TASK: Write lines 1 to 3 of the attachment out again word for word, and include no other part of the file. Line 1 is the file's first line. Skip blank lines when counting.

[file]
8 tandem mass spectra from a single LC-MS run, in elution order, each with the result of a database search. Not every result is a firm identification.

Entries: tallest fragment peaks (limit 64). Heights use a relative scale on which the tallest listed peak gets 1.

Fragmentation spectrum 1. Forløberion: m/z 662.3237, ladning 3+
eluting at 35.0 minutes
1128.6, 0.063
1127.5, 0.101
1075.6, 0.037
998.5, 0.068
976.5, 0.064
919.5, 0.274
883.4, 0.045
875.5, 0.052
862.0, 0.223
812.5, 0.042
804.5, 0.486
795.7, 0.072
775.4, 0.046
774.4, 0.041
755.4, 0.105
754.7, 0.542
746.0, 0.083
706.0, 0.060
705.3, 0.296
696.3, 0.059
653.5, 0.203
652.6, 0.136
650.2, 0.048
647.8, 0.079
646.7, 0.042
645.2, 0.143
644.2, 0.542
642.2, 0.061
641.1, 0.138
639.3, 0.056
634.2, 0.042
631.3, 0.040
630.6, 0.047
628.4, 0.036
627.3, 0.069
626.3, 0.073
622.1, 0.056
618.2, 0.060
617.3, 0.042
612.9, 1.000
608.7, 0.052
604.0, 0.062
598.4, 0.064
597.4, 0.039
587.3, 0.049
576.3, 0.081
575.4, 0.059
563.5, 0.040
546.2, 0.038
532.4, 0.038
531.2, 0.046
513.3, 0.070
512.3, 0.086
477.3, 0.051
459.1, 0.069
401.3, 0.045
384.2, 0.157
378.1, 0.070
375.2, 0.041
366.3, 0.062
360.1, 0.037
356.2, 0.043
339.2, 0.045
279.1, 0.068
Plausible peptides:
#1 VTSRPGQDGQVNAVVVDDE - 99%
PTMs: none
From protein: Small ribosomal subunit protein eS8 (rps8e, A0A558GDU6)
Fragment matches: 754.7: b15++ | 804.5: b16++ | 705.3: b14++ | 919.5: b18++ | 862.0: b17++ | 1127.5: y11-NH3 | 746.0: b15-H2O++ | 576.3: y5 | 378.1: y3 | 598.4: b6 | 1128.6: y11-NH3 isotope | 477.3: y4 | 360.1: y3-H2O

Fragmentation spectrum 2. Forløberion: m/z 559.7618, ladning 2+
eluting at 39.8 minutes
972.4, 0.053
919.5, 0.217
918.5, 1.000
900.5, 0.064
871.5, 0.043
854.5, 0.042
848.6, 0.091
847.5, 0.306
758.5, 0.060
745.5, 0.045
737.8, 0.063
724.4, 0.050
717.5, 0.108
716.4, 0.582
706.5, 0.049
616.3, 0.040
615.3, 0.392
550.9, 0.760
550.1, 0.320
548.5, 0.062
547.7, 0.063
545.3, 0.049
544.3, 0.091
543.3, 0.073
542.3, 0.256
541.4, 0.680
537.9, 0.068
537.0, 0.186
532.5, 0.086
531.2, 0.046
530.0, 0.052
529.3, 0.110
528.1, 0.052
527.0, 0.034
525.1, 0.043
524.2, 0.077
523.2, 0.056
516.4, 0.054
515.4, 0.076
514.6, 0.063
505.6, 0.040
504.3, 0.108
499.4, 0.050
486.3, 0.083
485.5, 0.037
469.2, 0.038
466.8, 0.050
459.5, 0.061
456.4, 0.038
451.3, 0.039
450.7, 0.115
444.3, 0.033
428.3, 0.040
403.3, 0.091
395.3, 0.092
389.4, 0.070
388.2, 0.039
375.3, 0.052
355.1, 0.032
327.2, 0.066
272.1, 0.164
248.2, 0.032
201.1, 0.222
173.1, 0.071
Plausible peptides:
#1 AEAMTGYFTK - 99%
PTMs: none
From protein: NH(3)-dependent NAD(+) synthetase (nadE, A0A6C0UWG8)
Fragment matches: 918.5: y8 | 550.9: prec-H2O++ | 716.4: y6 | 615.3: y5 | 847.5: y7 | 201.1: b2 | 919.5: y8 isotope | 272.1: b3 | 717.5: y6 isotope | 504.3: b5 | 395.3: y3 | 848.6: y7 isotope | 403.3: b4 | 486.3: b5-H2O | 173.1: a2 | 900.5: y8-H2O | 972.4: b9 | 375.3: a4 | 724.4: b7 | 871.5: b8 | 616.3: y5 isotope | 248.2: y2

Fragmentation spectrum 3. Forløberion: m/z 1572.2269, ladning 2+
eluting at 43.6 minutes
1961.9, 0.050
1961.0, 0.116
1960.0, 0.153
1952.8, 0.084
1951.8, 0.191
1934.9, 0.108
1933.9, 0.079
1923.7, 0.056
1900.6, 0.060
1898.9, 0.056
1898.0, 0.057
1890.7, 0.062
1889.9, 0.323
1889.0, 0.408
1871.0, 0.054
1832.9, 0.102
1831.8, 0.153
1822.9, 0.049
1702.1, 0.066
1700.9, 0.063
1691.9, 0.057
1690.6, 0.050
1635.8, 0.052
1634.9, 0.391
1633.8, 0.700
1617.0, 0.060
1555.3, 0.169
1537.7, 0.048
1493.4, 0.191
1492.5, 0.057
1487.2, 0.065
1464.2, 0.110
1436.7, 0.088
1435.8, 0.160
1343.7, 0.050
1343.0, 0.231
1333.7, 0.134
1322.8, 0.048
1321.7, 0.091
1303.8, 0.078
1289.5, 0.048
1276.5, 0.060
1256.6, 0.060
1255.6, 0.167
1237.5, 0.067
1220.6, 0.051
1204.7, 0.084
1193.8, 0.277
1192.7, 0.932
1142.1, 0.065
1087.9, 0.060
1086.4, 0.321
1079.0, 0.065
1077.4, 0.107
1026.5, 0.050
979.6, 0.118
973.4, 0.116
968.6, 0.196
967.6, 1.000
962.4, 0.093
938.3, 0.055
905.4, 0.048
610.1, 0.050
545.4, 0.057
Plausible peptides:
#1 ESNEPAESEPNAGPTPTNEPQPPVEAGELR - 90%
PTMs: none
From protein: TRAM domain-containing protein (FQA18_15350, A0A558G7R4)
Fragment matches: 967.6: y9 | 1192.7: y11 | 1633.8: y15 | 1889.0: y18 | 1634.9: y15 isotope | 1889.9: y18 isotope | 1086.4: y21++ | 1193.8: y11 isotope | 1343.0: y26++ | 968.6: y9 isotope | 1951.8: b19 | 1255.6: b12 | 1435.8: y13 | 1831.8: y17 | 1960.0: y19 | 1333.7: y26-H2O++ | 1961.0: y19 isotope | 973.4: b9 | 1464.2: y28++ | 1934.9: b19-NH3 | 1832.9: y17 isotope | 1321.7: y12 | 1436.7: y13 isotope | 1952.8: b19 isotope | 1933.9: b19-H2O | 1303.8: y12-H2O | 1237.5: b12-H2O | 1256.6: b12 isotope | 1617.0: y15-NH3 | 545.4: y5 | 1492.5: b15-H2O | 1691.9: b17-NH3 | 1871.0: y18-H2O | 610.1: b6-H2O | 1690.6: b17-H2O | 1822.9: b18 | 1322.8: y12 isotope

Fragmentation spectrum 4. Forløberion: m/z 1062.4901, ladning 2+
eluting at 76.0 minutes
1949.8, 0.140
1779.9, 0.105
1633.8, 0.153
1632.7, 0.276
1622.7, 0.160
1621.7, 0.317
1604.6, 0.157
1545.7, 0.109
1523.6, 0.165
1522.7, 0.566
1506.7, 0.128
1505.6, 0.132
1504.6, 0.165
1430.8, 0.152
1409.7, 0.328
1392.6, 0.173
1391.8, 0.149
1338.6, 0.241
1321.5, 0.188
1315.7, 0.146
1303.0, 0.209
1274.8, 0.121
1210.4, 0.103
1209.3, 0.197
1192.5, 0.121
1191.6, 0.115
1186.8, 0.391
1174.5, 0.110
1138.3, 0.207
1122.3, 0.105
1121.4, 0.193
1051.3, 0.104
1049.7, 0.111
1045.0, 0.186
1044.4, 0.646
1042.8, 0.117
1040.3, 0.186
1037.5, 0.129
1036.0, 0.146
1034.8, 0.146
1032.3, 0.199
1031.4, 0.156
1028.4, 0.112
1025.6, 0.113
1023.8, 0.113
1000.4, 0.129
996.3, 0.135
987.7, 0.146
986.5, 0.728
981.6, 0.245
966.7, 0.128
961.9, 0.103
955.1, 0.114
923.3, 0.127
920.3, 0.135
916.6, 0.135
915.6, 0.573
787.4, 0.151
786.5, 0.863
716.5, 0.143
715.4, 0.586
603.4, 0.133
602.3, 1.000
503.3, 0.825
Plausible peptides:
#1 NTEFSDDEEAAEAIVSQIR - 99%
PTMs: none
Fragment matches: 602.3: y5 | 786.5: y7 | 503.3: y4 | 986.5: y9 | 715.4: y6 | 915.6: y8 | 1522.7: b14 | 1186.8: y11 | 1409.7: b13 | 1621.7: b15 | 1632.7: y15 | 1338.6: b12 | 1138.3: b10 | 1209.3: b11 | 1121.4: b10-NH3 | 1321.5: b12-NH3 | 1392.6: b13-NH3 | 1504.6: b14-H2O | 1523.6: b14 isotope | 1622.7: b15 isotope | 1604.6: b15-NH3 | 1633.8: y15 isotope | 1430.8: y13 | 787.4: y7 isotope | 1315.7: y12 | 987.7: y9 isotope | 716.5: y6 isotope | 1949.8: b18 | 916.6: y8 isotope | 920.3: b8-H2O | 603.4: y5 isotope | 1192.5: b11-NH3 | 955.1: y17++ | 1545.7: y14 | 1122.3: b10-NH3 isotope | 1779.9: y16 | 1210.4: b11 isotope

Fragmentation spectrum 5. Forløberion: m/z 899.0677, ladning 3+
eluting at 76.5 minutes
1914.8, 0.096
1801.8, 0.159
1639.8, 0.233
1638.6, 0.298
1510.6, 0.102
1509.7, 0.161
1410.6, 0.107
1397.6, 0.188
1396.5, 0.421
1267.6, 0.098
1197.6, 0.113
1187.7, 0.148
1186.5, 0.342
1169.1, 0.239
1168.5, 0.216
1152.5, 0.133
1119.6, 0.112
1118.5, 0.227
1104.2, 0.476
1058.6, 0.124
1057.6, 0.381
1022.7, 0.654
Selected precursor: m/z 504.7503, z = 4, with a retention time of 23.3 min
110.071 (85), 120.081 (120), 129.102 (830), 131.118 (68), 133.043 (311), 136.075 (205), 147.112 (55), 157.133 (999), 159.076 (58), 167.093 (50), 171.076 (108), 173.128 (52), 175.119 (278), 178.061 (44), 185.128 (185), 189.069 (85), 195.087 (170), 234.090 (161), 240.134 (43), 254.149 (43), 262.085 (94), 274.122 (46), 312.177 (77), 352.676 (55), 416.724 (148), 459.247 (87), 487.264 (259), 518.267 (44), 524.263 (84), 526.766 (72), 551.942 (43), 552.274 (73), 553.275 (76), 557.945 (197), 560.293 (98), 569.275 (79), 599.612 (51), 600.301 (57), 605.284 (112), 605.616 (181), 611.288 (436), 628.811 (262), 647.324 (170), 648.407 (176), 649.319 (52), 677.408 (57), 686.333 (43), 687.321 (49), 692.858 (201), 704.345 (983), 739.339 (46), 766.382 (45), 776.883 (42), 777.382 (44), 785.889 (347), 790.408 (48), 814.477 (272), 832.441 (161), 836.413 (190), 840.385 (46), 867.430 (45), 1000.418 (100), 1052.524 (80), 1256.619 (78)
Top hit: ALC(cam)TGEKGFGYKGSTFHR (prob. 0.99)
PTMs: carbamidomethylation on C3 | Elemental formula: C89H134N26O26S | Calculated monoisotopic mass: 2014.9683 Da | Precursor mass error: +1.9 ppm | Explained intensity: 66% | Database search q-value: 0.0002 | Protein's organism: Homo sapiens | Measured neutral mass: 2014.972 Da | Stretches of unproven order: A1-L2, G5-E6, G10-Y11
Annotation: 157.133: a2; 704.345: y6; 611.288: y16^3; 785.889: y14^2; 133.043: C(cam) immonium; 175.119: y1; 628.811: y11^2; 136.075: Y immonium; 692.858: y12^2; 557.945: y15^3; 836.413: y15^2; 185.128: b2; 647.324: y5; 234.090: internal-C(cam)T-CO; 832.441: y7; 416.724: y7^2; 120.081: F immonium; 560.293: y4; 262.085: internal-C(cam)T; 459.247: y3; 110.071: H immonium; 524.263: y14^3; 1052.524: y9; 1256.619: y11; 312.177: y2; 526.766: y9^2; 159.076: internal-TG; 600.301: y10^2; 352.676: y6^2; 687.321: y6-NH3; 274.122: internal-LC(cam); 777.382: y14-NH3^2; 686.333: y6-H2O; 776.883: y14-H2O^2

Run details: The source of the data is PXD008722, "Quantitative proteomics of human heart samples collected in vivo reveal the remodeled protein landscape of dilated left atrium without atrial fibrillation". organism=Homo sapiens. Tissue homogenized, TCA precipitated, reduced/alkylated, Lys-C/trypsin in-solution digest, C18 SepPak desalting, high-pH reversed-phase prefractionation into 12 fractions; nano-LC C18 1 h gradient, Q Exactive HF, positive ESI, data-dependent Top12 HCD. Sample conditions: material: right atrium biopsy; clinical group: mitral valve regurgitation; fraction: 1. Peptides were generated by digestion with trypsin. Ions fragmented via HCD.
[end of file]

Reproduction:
8 tandem mass spectra from a single LC-MS run, in elution order, each with the result of a database search. Not every result is a firm identification.

Entries: tallest fragment peaks (limit 64). Heights use a relative scale on which the tallest listed peak gets 1.

Fragmentation spectrum 1. Forløberion: m/z 662.3237, ladning 3+